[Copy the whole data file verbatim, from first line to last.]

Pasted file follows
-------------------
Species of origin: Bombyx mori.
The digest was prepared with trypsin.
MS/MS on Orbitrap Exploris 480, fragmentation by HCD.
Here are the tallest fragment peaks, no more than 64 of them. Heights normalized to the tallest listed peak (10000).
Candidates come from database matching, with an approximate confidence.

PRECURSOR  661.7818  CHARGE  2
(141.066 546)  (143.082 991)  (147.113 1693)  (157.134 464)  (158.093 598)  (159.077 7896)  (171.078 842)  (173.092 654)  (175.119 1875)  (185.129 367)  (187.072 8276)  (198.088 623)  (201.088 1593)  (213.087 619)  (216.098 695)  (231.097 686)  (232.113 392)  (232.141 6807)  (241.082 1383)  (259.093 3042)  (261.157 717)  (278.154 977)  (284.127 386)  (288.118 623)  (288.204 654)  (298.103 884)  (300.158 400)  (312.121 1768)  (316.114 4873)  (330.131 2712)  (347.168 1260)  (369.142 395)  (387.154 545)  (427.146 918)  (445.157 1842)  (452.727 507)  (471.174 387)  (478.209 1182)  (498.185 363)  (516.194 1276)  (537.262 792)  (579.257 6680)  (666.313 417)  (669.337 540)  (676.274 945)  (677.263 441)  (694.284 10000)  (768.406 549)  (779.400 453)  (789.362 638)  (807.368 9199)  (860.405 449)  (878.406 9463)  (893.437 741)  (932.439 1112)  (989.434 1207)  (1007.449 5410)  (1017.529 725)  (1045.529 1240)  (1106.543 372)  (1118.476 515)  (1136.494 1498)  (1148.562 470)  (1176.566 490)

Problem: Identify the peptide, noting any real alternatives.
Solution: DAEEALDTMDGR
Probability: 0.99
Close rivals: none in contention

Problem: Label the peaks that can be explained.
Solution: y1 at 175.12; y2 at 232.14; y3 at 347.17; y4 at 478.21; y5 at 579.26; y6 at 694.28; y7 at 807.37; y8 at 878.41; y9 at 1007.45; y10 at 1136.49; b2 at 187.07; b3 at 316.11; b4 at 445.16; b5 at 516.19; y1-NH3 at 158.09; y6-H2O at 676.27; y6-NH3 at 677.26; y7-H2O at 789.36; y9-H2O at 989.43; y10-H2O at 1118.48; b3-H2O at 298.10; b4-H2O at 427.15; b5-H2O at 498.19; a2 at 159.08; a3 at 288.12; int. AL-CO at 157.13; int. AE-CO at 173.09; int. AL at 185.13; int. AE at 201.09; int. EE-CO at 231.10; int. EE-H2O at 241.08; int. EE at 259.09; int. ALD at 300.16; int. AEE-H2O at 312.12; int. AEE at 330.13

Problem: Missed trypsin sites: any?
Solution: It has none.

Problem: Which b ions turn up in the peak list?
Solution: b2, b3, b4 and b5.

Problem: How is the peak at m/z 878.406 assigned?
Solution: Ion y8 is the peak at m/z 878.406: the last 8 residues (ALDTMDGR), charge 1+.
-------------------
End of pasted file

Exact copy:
Species of origin: Bombyx mori.
The digest was prepared with trypsin.
MS/MS on Orbitrap Exploris 480, fragmentation by HCD.
Here are the tallest fragment peaks, no more than 64 of them. Heights normalized to the tallest listed peak (10000).
Candidates come from database matching, with an approximate confidence.

PRECURSOR  661.7818  CHARGE  2
(141.066 546)  (143.082 991)  (147.113 1693)  (157.134 464)  (158.093 598)  (159.077 7896)  (171.078 842)  (173.092 654)  (175.119 1875)  (185.129 367)  (187.072 8276)  (198.088 623)  (201.088 1593)  (213.087 619)  (216.098 695)  (231.097 686)  (232.113 392)  (232.141 6807)  (241.082 1383)  (259.093 3042)  (261.157 717)  (278.154 977)  (284.127 386)  (288.118 623)  (288.204 654)  (298.103 884)  (300.158 400)  (312.121 1768)  (316.114 4873)  (330.131 2712)  (347.168 1260)  (369.142 395)  (387.154 545)  (427.146 918)  (445.157 1842)  (452.727 507)  (471.174 387)  (478.209 1182)  (498.185 363)  (516.194 1276)  (537.262 792)  (579.257 6680)  (666.313 417)  (669.337 540)  (676.274 945)  (677.263 441)  (694.284 10000)  (768.406 549)  (779.400 453)  (789.362 638)  (807.368 9199)  (860.405 449)  (878.406 9463)  (893.437 741)  (932.439 1112)  (989.434 1207)  (1007.449 5410)  (1017.529 725)  (1045.529 1240)  (1106.543 372)  (1118.476 515)  (1136.494 1498)  (1148.562 470)  (1176.566 490)

Problem: Identify the peptide, noting any real alternatives.
Solution: DAEEALDTMDGR
Probability: 0.99
Close rivals: none in contention

Problem: Label the peaks that can be explained.
Solution: y1 at 175.12; y2 at 232.14; y3 at 347.17; y4 at 478.21; y5 at 579.26; y6 at 694.28; y7 at 807.37; y8 at 878.41; y9 at 1007.45; y10 at 1136.49; b2 at 187.07; b3 at 316.11; b4 at 445.16; b5 at 516.19; y1-NH3 at 158.09; y6-H2O at 676.27; y6-NH3 at 677.26; y7-H2O at 789.36; y9-H2O at 989.43; y10-H2O at 1118.48; b3-H2O at 298.10; b4-H2O at 427.15; b5-H2O at 498.19; a2 at 159.08; a3 at 288.12; int. AL-CO at 157.13; int. AE-CO at 173.09; int. AL at 185.13; int. AE at 201.09; int. EE-CO at 231.10; int. EE-H2O at 241.08; int. EE at 259.09; int. ALD at 300.16; int. AEE-H2O at 312.12; int. AEE at 330.13

Problem: Missed trypsin sites: any?
Solution: It has none.

Problem: Which b ions turn up in the peak list?
Solution: b2, b3, b4 and b5.

Problem: How is the peak at m/z 878.406 assigned?
Solution: Ion y8 is the peak at m/z 878.406: the last 8 residues (ALDTMDGR), charge 1+.